On and off, as we were playing at the Italian restaurant, Jay Ernest's brother Mike would come play bass with us. Mike was in a band called Flood No. 9, a project that he and Teddy Pagano, who's our drummer now, did together. Mike would do it just to get free food; at the time I think that was why we all were doing it, really. There wasn't much money involved, but he got a big kick out of it. After that we started playing a lot at The Bitter End (in the Village). It was really Jay's idea to get us playing there. He's the mastermind, getting the record companies out to see us, generating the hype-all that stuff.
Tollbooth - I hear the exec's were fighting for seats at your shows!
Delopoulos - Exactly -- Jay did a good job with that.
Tollbooth - Tell me a little about your background. Where are your roots, musically and spiritually?
Delopoulos - Musically, I'm a big Harry Chapin fan. I love listening to his songs. They always had something catchy to them. When I first heard "Cat's in the Cradle" on the radio, I was in love. I bought all his CDs, everything he had. Even his biography! He was definitely my main influence in songwriting. If you listen to our songs, like "Chop Chop" or "Is Anybody out There," it's totally Chapin. Another guy I really loved was Cat Stevens. He had this fairy tale songwriting he did that was really refreshing. I love Simon and Garfunkel, too. They gave you seasons to listen by. I always hated rock and roll, like Zeppelin or The Doors. I was into these folk artists. I liked the idea of being a solo artist. It's funny how God works. His way is always different than ours.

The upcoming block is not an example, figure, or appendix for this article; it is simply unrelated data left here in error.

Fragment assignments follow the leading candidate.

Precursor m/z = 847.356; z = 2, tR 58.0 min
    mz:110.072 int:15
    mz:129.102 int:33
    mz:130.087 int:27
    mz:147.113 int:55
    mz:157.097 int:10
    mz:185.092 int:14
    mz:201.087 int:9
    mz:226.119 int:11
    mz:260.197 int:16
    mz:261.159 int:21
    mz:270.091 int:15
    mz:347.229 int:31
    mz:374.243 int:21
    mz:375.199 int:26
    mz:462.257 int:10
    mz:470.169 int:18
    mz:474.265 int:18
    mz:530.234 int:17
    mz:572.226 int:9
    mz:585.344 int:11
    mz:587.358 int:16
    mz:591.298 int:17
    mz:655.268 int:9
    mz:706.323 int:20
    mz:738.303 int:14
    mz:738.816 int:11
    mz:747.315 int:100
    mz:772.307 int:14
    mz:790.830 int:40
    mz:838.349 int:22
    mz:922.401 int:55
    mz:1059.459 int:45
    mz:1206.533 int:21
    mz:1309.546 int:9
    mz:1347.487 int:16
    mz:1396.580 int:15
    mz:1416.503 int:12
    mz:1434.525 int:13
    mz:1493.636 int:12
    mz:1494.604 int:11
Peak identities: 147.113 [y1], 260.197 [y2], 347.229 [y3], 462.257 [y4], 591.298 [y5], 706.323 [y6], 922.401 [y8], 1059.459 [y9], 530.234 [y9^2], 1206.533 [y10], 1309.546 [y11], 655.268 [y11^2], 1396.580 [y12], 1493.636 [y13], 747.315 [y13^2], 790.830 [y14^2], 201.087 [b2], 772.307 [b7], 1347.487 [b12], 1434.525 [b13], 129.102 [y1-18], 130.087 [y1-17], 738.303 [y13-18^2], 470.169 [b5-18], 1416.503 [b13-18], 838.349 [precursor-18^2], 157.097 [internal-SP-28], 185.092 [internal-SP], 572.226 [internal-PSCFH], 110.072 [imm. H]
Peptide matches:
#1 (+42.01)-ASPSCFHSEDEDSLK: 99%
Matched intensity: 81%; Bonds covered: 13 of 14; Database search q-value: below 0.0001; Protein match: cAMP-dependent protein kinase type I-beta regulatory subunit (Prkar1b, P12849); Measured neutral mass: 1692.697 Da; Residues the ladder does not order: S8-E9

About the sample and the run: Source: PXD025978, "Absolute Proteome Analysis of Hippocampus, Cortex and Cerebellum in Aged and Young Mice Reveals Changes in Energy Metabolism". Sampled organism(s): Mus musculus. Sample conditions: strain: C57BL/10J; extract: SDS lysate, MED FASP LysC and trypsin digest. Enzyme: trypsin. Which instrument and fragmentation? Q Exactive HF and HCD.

Spiritually, I believe my life isn't something I'm doing; God is in charge of everything. He's in charge of my future, in control of what I went through in the past. He's in control right now. Yes it's choice--I went through the evangelical questioning stage where they said, "It's your decision for Christ, it's your decision to make disciples, it's your decision to do this or that." Yes, but it's also God working in you to do it, and it's grace. It's because of God's love that I'm in this band. It's because of God's love that I can have a relationship with him. It's because of God's grace that I can do all things. It's a paradox. So I believe that when you do something, it's because God is making you take that action. That's why I believe everything is God.